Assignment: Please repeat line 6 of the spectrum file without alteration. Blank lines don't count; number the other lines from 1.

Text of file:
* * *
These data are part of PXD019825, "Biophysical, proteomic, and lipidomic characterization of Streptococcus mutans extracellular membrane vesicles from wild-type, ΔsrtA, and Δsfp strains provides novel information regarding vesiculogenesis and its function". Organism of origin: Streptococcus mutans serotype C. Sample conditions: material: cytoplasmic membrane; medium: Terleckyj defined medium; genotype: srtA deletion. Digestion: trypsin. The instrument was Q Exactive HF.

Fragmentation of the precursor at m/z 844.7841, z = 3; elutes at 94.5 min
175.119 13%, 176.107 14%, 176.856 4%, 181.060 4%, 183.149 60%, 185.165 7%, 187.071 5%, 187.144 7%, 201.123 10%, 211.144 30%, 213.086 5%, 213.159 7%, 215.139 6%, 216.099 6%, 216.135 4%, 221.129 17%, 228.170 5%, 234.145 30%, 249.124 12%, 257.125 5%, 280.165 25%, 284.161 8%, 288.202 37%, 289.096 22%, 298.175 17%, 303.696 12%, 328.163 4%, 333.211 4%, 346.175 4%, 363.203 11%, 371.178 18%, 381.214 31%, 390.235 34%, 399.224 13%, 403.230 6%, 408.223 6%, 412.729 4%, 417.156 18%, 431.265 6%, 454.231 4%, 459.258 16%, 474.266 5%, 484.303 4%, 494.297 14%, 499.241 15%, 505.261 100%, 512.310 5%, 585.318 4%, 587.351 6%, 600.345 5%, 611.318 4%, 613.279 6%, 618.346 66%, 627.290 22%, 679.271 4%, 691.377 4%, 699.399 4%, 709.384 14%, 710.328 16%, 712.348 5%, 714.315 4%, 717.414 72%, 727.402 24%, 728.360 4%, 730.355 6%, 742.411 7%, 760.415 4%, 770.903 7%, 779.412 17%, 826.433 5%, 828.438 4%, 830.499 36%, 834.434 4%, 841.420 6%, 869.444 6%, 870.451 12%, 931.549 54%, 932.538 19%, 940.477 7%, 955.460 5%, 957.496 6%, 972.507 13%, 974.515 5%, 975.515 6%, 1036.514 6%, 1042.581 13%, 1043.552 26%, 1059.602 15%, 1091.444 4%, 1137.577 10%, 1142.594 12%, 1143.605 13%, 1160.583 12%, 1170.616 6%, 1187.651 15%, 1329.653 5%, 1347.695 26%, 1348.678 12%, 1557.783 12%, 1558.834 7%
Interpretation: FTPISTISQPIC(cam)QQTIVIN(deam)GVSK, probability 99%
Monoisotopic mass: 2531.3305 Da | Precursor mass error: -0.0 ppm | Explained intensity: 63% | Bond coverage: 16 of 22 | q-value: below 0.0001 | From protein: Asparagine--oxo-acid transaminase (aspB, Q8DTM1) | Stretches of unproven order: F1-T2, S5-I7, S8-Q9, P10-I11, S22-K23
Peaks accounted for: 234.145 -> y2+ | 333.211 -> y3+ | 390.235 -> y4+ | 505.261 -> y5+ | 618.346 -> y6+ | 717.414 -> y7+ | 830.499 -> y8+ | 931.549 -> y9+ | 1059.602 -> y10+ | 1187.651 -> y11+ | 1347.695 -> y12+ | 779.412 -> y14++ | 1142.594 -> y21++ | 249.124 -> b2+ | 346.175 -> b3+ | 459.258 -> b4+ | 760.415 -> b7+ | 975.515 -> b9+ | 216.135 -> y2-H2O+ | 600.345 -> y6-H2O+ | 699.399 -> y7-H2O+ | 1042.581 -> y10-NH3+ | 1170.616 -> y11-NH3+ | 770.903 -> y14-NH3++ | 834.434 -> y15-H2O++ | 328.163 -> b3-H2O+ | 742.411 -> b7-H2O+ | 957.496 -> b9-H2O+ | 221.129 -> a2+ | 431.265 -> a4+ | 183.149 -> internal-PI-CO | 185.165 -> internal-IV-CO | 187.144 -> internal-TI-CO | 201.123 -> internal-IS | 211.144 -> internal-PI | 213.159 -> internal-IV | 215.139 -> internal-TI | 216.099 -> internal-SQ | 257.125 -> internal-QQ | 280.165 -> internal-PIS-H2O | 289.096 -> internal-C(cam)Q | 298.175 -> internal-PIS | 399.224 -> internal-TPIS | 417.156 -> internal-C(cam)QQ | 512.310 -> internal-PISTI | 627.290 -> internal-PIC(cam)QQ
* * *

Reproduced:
Peaks accounted for: 234.145 -> y2+ | 333.211 -> y3+ | 390.235 -> y4+ | 505.261 -> y5+ | 618.346 -> y6+ | 717.414 -> y7+ | 830.499 -> y8+ | 931.549 -> y9+ | 1059.602 -> y10+ | 1187.651 -> y11+ | 1347.695 -> y12+ | 779.412 -> y14++ | 1142.594 -> y21++ | 249.124 -> b2+ | 346.175 -> b3+ | 459.258 -> b4+ | 760.415 -> b7+ | 975.515 -> b9+ | 216.135 -> y2-H2O+ | 600.345 -> y6-H2O+ | 699.399 -> y7-H2O+ | 1042.581 -> y10-NH3+ | 1170.616 -> y11-NH3+ | 770.903 -> y14-NH3++ | 834.434 -> y15-H2O++ | 328.163 -> b3-H2O+ | 742.411 -> b7-H2O+ | 957.496 -> b9-H2O+ | 221.129 -> a2+ | 431.265 -> a4+ | 183.149 -> internal-PI-CO | 185.165 -> internal-IV-CO | 187.144 -> internal-TI-CO | 201.123 -> internal-IS | 211.144 -> internal-PI | 213.159 -> internal-IV | 215.139 -> internal-TI | 216.099 -> internal-SQ | 257.125 -> internal-QQ | 280.165 -> internal-PIS-H2O | 289.096 -> internal-C(cam)Q | 298.175 -> internal-PIS | 399.224 -> internal-TPIS | 417.156 -> internal-C(cam)QQ | 512.310 -> internal-PISTI | 627.290 -> internal-PIC(cam)QQ